The Emerging Use of Mattresses in History: Cultural Differences in Sleeping Patterns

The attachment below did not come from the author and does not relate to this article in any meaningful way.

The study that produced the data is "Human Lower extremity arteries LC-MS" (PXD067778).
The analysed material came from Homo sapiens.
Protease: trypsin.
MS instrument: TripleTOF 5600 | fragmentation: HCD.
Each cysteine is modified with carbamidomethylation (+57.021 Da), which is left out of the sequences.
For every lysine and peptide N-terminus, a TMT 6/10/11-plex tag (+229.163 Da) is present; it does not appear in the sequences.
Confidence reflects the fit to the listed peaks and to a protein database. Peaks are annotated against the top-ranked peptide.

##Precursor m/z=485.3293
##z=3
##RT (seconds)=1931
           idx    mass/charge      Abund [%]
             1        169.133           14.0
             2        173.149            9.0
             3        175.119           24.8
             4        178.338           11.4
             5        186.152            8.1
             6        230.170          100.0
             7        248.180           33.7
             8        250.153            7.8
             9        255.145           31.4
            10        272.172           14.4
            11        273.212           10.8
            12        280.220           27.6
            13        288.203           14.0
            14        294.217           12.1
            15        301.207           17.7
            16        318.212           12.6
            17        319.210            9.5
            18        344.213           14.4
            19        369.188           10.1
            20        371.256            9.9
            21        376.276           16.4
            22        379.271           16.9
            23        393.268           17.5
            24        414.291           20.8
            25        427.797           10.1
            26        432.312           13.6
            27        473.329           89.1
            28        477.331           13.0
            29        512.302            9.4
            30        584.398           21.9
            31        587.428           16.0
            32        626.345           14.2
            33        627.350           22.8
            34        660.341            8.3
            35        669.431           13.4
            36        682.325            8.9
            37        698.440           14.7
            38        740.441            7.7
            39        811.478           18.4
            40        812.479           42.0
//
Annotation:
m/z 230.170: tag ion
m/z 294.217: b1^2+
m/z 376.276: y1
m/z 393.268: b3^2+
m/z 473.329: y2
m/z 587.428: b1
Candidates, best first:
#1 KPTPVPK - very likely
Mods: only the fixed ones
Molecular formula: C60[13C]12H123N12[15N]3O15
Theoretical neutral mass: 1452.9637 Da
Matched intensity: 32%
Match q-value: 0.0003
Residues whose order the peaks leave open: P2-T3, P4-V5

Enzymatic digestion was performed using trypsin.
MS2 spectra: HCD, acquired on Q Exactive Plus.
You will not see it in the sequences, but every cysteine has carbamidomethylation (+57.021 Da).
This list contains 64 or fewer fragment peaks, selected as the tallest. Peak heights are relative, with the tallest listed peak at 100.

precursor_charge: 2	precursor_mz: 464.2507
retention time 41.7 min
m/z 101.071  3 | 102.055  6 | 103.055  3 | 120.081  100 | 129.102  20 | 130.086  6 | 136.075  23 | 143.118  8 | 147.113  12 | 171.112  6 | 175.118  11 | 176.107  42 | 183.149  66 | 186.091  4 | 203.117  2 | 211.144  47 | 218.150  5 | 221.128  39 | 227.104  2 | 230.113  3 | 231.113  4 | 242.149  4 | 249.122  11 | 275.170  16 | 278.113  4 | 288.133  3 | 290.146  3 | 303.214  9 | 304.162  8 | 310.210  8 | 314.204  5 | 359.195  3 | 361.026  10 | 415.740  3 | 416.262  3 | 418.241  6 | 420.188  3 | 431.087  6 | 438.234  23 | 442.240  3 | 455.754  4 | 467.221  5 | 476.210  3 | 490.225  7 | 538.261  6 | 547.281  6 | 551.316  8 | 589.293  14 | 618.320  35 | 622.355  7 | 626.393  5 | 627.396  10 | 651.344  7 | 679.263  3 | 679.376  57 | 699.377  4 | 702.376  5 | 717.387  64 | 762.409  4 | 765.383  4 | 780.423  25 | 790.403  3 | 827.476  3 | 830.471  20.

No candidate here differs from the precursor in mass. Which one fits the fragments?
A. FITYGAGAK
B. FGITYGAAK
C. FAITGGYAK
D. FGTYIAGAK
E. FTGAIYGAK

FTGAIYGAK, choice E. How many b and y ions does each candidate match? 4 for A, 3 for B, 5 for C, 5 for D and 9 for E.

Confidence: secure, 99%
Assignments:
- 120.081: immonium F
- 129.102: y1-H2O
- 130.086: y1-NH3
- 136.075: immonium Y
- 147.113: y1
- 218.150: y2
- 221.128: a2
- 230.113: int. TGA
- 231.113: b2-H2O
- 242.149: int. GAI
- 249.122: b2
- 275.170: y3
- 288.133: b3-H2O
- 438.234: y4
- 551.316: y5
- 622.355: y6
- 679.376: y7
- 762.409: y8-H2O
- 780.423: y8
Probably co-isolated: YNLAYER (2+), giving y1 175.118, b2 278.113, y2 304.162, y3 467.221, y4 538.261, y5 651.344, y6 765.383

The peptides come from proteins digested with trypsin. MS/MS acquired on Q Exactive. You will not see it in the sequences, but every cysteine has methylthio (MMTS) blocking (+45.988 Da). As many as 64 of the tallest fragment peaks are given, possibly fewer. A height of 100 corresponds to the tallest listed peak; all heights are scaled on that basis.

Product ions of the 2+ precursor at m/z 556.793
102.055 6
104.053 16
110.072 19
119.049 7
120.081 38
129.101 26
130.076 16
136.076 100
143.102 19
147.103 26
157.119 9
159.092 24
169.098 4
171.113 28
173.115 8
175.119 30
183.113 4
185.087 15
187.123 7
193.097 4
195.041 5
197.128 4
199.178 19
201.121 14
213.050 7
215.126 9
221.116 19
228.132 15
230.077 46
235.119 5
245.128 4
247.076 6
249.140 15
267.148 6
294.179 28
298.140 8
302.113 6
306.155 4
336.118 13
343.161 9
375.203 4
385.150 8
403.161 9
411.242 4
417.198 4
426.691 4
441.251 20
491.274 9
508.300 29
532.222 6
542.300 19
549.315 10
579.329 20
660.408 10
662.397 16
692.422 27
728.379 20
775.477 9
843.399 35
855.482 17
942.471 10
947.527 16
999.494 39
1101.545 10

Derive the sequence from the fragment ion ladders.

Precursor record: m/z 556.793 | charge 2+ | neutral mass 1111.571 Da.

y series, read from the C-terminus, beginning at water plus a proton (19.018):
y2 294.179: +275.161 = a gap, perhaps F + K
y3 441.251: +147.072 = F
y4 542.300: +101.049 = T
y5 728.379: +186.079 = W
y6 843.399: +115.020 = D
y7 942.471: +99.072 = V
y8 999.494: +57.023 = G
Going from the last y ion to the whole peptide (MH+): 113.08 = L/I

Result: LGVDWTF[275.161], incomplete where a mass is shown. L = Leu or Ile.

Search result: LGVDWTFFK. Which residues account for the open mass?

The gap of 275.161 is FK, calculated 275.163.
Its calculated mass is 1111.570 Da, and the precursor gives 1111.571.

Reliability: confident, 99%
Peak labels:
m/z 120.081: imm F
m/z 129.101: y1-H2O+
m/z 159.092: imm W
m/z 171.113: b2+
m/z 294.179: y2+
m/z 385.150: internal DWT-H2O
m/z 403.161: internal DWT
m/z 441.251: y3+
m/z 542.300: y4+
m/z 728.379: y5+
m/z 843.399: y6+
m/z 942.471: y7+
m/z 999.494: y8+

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The emerging use of mattresses in history: Cultural differences in sleeping patterns The way that we sleep feels so 'natural', it may come as a surprise that sleeping in separate beds on an elevated mattress is quite particular to specific cultures and regions. The first hunter-gatherers obviously did not have stationary places to rest upon and even the concept of an individual bedroom is fairly recent in the West. However, given the ubiquity of Western culture, many non-Western customs regarding sleeping habits have changed and grown more European. This can be seen in Japan, in which, until recently, most people slept on tatami. Tatami mats are a type of woven rush grass floor, "woven around a rice straw core" (Quick history: Tatami mats, 2012, Apartment Therapy). "Increasingly rare in modern Japanese interiors...Some Japanese people still sleep on tatami mats with a thin mattress on top (called a futon these can roll or fold up when not in use, and bear little resemblance to dorm room futons). While these might be too thin if placed on a wood floor, the tatami mat's natural give apparently makes it very comfortable" (Quick history: Tatami mats, 2012, Apartment Therapy) While most Japanese today sleep on Western-style beds given that solid flooring is much more common, in small apartments the ability to 'dispose' of one's bed every day for more space can offer a great advantage. Japanese homes are still much smaller than American homes, thanks to Japan's much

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